The Psychology of Protein Structure Determination

Maja Klevanski’s Protein Art site showcases a series of cartoons based on protein “ribbon diagrams”. The basic idea is witty, but simple enough: take ribbon diagrams representing the three-dimensional structures of protein molecules and use them as the basis of cartoons. In Maja’s words: “I rotate the three-dimensional protein image until an interesting shape appears. I color and design the produced snapshot so that the image I saw becomes obvious to the viewer”. As an example, here is Lipoate-protein ligase A (LplA) which, to Maja, suggests “A Pashtun Man”:

 
Turning the same ribbon diagram through 180 degrees, she sees a “Sick Rat Dreaming of a Piece of Tart”:
 


While the origins of how the ribbon images come to suggest the cartoons lie in the artist’s psyche, it’s interesting that once we’ve seen the cartoons, it seems obvious that they were always lurking within the ribbon diagrams. Apparently, in order to see anything, we need to already have a set of expectations, a mental model, of what we’re looking at. Normally, context supplies the model, but when that doesn’t happen, we see things that aren’t really there. Common examples are seeing faces in wallpaper patterns or animals in the clouds.
Maja attempts to make some connections between her drawings and the proteins that inspired them. Thus, “Like the Pakul helps to identify a Pashtun, LplA can help to identify proteins by labeling them” and “the fatty tart might remind us of the fact that LplA is involved in the attachment of lipoic acid which in its turn is involved in the lipid metabolism”. Of course, these connections look contrived and don’t really add anything to our understanding of how the protein’s molecular form contributes to its macroscopic properties. Certainly not in the way that ribbon drawings were originally meant to help us “see” how physical, chemical and biological properties of the protein might be interrelated. In this, they form part of a tradition of using art to enable the vision necessary to see new relations between that encourage the acceptance of new scientific concepts. Think, for instance, of the importance of drawings in advancing understanding of how the body works or of the relations between animal and plant species. It was entirely appropriate that Jane Richardson, often credited as the inventor of protein ribbon drawings, talks of “The Anatomy and Taxonomy of Protein Structure“.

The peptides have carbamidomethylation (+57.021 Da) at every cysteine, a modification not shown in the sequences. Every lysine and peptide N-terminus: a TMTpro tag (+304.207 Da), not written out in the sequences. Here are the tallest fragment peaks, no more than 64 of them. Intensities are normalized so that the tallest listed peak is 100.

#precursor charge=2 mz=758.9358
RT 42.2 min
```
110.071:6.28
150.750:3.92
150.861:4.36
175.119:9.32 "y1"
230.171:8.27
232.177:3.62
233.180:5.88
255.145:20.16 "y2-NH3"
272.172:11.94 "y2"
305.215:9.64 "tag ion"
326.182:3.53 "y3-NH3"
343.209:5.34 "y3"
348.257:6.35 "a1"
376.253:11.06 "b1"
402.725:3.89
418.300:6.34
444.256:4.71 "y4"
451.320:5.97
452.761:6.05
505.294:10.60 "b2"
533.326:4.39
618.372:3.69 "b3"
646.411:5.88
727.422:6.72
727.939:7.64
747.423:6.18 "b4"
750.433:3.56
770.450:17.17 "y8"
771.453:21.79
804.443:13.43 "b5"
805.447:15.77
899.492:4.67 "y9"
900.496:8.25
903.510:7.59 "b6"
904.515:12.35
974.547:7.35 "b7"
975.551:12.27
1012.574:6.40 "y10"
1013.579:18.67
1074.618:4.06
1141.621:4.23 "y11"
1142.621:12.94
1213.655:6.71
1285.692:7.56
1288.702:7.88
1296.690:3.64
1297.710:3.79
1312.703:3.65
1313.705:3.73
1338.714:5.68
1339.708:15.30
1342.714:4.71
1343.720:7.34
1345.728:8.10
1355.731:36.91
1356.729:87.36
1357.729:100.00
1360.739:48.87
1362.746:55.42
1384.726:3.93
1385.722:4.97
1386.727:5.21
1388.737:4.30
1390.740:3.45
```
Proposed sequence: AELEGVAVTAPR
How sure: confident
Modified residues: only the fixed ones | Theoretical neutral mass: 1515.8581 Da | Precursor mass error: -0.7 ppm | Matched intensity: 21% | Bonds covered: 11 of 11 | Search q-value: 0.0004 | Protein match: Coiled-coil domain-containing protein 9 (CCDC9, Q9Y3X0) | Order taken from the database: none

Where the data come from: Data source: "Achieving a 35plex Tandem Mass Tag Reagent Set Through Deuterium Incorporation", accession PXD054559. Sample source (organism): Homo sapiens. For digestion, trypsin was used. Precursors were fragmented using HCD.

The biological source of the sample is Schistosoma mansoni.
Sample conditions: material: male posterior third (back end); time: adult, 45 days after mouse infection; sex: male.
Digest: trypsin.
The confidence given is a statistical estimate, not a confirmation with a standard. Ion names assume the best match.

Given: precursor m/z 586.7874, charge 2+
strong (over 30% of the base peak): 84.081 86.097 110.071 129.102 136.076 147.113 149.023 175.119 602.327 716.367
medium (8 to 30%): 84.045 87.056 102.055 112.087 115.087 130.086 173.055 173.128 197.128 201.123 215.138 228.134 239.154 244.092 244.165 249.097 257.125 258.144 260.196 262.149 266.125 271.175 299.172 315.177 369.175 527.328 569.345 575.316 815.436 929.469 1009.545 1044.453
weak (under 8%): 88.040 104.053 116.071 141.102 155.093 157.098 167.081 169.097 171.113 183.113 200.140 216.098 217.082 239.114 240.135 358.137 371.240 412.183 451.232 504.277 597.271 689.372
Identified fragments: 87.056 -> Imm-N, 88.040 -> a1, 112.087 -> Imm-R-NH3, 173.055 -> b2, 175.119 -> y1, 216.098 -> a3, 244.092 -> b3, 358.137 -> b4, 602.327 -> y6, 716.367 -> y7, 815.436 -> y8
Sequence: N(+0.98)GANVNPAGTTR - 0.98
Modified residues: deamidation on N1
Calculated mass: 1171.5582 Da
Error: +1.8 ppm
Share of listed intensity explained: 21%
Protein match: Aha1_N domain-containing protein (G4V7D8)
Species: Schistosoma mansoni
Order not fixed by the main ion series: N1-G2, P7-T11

Maja Klevanski’s drawings are amusing, but they don’t contribute to that tradition. Their relevance to science may be more one of giving us cause to reflect on what might be the real reasons we have such a strong tendency to see animals and faces even when there aren’t any there.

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